Wednesday, September 11, 2013

Show, Don't Tell

'Actions speak louder than words.' 'Show, don't tell.' These are basically the same thing and are phrases I live by.  I have also come to truly believe that life is 10% what happens to you and 90% how you deal with it. In other words, bad things will happen but what do you do after? Do you pick yourself up and keep on moving forward?  Or do you let whatever happened end up defining who you are as a person from then on?
I will speak in terms of a breakup or end of any sort of relationship. If it ends badly naturally you would rather not interact with that person if at all possible. How far do you go to achieve that? If you work together do you leave your job? If you live together do you move out? Sometimes it's very easy to not see a person if you put your mind to it, sometimes it's not so easy and you must either suffer or make a difficult choice.
Today I made a choice but it is not as dramatic as switching jobs or moving out. However, the action will make this seem more dramatic. I switched gyms which in and of itself is hardly a blip on life's radar. The meaning behind it will not be lost on those closest to me though. I am leaving the supposed 'best' gym in my area to go to an average gym. It's cheaper and closer to home which is great but it'll be a step down for sure. I am doing this to make sure I have no interaction with a specific person who frequents that old gym, and who actually is the one that got me to switch there 2 years ago. 
What this means in more relatable terms to most people is I would rather have something less and be happy than have the best but be miserable.  Choosing something less to effectively remove someone from your life is a very powerful statement.  It is the age old debate between 'holding on' and 'letting go.' In order to go further in my life I must be willing to let go of whatever causes me pain and distraction. The gym is really only a metaphor for a greater statement. Maybe my actions will finally show this person how much hurt they caused, probably not. I am doing this for me and my future. The only way to begin a new chapter is to end the old one first. So with one small change I have closed a chapter, tomorrow we begin anew.

Saturday, September 7, 2013

Treadmill As A Metaphor Pt. 1: Who I Was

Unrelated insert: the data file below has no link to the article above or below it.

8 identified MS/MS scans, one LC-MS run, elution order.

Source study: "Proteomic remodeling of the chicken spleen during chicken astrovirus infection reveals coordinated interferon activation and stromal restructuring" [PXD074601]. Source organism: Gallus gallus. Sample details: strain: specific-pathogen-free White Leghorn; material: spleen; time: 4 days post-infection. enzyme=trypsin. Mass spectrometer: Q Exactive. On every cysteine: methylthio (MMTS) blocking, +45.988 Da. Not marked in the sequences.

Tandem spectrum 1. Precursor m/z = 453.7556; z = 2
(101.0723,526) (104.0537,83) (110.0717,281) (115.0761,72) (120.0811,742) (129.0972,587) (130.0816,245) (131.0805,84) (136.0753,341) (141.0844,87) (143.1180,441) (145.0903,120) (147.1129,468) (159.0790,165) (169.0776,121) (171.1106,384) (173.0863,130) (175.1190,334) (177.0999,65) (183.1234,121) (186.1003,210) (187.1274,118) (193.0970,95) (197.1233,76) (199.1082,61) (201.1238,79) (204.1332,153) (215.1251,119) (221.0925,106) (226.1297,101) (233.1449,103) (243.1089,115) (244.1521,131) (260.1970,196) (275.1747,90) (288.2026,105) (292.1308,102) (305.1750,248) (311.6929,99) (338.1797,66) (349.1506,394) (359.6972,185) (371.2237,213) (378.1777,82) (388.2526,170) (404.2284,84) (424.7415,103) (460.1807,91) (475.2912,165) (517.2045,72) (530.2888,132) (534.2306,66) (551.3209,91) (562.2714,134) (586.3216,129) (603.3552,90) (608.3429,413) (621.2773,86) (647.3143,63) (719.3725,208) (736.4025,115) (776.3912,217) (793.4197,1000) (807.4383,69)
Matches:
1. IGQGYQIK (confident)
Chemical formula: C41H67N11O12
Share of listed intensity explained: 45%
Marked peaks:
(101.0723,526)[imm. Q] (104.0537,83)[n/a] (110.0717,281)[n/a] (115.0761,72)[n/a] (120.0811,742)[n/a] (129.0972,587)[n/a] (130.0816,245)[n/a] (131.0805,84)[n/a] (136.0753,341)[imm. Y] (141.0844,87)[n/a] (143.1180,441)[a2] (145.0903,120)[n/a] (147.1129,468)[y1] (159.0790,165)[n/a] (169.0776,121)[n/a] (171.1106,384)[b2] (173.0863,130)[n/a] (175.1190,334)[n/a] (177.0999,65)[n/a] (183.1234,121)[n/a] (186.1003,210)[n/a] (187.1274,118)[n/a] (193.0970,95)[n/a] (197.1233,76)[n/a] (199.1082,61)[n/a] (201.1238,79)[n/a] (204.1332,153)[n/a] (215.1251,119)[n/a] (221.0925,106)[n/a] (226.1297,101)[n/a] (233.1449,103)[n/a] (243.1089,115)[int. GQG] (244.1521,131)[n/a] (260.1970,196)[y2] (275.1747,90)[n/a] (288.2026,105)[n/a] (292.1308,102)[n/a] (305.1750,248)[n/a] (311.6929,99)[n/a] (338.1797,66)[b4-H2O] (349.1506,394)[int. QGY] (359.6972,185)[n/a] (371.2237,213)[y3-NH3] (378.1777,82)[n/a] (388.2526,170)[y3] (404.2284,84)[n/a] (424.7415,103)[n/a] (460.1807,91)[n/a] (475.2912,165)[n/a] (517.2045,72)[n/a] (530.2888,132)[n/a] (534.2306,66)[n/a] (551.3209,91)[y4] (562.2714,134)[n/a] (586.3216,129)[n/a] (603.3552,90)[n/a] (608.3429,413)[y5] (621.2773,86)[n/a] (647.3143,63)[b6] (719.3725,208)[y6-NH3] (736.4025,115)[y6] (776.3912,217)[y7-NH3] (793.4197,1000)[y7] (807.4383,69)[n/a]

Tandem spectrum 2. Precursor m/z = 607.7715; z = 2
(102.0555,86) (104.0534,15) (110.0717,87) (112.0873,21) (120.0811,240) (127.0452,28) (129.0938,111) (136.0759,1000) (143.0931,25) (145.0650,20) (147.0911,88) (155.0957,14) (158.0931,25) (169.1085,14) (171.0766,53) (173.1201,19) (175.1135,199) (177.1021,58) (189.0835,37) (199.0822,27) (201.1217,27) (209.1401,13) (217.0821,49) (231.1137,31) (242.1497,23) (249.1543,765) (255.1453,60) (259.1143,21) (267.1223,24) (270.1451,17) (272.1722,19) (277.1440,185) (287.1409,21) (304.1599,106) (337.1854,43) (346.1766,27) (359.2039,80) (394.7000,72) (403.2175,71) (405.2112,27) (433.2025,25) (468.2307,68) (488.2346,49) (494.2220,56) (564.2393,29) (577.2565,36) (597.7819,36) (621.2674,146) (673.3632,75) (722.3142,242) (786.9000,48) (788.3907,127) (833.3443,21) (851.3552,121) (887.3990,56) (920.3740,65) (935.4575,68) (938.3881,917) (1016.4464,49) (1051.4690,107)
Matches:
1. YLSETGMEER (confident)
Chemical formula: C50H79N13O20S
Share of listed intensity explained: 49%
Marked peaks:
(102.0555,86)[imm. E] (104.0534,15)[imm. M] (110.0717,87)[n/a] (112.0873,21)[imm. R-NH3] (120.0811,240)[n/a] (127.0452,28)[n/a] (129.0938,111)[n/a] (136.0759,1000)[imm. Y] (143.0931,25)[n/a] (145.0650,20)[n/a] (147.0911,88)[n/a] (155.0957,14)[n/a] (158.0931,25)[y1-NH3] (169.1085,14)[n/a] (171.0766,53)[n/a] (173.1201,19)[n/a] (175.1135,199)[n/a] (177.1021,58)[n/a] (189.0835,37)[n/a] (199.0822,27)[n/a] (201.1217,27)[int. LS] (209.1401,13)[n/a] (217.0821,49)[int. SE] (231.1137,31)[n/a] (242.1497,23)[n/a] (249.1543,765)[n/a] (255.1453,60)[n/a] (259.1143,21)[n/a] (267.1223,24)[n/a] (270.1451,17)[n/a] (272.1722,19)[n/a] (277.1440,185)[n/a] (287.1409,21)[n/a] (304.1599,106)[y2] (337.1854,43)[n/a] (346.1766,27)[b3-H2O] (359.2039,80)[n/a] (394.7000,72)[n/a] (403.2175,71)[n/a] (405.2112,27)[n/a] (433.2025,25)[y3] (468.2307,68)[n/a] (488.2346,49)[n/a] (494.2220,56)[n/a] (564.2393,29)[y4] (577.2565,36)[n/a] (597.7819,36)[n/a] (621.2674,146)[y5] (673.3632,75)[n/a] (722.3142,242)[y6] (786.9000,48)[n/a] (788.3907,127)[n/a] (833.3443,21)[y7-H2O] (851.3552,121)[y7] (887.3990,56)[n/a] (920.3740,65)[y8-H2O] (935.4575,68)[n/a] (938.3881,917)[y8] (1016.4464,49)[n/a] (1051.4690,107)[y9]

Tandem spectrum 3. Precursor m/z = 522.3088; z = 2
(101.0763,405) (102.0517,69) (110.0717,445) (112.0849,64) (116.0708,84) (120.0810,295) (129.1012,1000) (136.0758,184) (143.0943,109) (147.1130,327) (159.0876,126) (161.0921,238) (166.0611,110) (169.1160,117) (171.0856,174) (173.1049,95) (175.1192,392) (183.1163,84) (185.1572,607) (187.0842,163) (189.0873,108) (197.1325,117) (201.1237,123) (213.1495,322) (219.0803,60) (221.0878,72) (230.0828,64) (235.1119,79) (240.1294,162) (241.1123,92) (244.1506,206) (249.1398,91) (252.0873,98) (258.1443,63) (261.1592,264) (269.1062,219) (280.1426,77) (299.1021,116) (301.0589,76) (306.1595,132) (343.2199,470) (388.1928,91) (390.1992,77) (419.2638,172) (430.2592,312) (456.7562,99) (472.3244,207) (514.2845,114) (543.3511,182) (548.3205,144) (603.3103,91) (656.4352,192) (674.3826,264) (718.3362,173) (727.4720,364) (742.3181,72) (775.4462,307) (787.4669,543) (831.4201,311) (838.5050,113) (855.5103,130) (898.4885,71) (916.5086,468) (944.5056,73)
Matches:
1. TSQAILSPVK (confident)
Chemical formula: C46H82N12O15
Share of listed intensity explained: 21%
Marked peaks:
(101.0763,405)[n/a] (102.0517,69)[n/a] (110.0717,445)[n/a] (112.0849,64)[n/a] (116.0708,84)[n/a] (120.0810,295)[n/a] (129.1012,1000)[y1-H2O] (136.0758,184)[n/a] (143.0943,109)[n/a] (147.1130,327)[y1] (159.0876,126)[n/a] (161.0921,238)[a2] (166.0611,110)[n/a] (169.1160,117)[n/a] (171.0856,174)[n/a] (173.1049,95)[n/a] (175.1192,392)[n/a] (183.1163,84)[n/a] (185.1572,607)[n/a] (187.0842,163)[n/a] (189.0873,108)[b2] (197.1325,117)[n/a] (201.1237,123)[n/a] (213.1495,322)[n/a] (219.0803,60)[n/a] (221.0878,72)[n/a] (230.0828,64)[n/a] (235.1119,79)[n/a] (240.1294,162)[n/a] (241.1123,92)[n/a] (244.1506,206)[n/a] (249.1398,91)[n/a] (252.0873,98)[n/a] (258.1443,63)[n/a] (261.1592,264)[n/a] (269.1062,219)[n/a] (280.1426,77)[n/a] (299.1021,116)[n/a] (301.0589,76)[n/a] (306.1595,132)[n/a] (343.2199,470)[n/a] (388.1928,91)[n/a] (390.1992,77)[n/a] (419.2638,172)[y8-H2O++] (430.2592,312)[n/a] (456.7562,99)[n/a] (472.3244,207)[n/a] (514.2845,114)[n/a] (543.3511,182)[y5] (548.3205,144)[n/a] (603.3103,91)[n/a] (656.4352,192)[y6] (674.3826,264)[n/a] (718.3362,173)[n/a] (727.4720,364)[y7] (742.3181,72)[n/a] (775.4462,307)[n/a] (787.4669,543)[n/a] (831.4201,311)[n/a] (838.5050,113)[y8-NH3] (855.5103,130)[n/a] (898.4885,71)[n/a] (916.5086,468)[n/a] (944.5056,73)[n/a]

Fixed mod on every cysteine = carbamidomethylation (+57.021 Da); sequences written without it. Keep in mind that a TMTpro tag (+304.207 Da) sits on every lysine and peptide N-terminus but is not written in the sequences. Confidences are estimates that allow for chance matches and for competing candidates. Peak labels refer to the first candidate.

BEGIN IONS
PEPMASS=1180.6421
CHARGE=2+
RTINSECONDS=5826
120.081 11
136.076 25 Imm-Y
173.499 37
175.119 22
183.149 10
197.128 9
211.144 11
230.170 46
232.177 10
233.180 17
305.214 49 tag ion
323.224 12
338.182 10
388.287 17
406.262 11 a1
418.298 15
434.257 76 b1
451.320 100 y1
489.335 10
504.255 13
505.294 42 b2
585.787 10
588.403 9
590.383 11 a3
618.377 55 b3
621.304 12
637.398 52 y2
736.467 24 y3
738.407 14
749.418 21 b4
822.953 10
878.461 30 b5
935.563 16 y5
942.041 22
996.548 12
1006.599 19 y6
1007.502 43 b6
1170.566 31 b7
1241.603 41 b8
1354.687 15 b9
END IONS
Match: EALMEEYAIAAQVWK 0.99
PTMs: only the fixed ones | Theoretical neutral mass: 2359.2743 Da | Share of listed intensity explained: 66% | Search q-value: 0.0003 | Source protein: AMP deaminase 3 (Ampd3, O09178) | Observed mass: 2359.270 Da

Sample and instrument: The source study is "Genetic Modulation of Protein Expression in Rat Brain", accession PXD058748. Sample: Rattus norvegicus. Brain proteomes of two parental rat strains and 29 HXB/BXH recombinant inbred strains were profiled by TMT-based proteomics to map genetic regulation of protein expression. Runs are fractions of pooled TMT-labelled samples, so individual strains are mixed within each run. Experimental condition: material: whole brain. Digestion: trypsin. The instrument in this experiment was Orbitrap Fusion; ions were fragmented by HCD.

Treadmill As A Metaphor: Who I Was 

A treadmill normally refers to a machine that runners, such as myself, use to stay active when it is either too cold or the weather is too severe to run outside. However it can also be a metaphor that writers such as myself use to describe the feeling of being stuck in place and not getting anywhere. The latter is how I am using 'treadmill' for this post.
I received a book deal during the summer of 2011. It was an amazing and exciting culmination of over 6 years of nearly nonstop work. I had basically forgone having a social life for so long, replacing that with the process of brainstorming, plotting, writing, editing, and self publishing ebooks of all shapes and sizes. I shared my work through Amazon's Kindle store but also ended up getting linked to companies like Barnes & Noble, Sony, Apple, and the defunct Borders. Sure it was difficult, sometimes thankless, sometimes tedious, and at some points it felt as though I was simply throwing darts at a board in the dark. I never knew if anyone was even seeing what I had done.
Thomas Edison had a famous quote that I used to keep me going. He said, 'Many of life's failures are people who did not realize how close they were to success when they gave up.' I kept telling myself that all I needed was for the right set of eyes to fall upon one piece of my work just one time and that would be all I needed to make it all worthwhile. So I kept on going, writing children's books, suspenseful short stories, collecting old poetry into anthologies. I was trying to create a sort of buffet of work so that I'd have something for all types of readers.
The idea of travel writing, which would incorporate my love of writing along with photography and travel did not come organically. It came as a sort of defense mechanism. When my Nana died just after Christmas in 2009 I did not want to deal with the grief and did not want to feel that pain. I would routinely get into my car and drive off, going to places that did not remind me of her. While there I would shoot some photos and generally feel better about things. I began to seek out specific places in towns nearby to write about and combine them all into articles I posted on Blogspot entitled 'In My Footsteps.'